Tricounty News

Vietnamese importers see Minnesota as an option

Soybean farmer Paul Simonsen hosts trade team

Vietnamese soybean importers left Minnesota knowing the quality of the soybeans grown here, thanks to a tour across the state that included a stop at soybean farmer Paul Simonsen’s cabin in Atwater.

Simonsen hosted agricultural delegates that are leaders in Vietnam’s soybean importing practices. Their visit to the United States included seeing how soybeans are produced start-to-finish. Before coming to Minnesota, they visited Grey’s Harbor in Washington State to learn about the exporting process and processing plants to show what happens to the beans after they leave the farm. They came to Minnesota to see the soybean fields and equipment used to harvest the crops, furthering the relationship between the two countries.

“I was in Vietnam a month ago touring their facilities and now some of the people I visited were able to come here and see my operation,” Simonsen said. “Minnesota is known for hosting trade teams because our farmers see the importance of international trade and relationships. It sets us apart from our competition.”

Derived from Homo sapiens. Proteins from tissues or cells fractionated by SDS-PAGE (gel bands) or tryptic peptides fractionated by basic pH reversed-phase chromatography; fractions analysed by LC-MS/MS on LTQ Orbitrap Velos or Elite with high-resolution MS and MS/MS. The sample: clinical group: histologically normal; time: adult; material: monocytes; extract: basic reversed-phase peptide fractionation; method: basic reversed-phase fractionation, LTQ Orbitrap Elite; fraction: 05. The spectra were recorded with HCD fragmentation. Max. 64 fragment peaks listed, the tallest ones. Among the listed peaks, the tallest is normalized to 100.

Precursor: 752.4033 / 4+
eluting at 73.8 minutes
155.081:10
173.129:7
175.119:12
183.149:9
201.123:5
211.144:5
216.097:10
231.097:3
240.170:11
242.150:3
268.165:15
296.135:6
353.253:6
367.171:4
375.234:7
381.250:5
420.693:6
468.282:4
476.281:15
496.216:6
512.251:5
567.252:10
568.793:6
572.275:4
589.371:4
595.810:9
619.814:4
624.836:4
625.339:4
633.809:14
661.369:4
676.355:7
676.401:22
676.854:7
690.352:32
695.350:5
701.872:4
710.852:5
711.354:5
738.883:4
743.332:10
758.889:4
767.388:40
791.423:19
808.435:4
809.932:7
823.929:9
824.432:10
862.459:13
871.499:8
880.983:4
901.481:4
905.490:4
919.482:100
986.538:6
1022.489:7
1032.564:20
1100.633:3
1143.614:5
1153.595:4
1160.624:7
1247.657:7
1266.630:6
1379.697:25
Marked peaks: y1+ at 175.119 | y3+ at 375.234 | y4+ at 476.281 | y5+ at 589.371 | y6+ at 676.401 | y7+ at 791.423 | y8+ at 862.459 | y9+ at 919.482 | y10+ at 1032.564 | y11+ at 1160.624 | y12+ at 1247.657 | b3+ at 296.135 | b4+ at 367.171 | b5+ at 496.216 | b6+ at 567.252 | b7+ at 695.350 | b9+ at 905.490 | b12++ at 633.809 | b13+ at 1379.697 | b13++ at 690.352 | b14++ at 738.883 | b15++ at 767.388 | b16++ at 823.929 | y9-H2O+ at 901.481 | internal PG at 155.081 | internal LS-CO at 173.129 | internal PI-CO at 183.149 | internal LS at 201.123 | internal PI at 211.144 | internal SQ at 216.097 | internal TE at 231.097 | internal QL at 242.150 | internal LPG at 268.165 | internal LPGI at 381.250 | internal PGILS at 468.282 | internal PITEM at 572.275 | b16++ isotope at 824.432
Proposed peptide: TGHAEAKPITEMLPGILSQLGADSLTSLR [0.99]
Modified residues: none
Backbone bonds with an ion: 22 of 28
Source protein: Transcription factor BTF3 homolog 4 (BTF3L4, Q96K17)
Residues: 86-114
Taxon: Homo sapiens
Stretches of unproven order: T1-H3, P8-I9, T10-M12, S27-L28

While at Simonsen’s, guests took part in a discussion about Essential Amino, networked with local farmers from Minnesota and North Dakota, and enjoyed a home-cooked meal.

“We talk to them in a casual environment and build those essential relationships,” Simonsen said. “One of the visitors said they see the farms on American media and aren’t sure if what they’re seeing is real, but once they visit, they are very impressed with the quality of our product.”

Besides Atwater, the group also visited family soybean farms in Tyler and Danvers and a dairy farm in Morris. While touring the farms, the international guests had the opportunity to ask questions of local farmers about their crops and equipment.

The MSR&PC oversees the investment of soybean checkoff dollars on behalf of the state’s soybean farmers. The council is governed by the rules of a federally mandated checkoff program that requires all soybean producers to pay a fee on the soybeans they sell. Funds are used to promote, educate and develop market opportunities for soybeans.

For questions, more information or to arrange an interview with Paul Simonsen, please contact Allie Arp at This email address is being protected from spambots. You need JavaScript enabled to view it. , or call (507) 388-1635.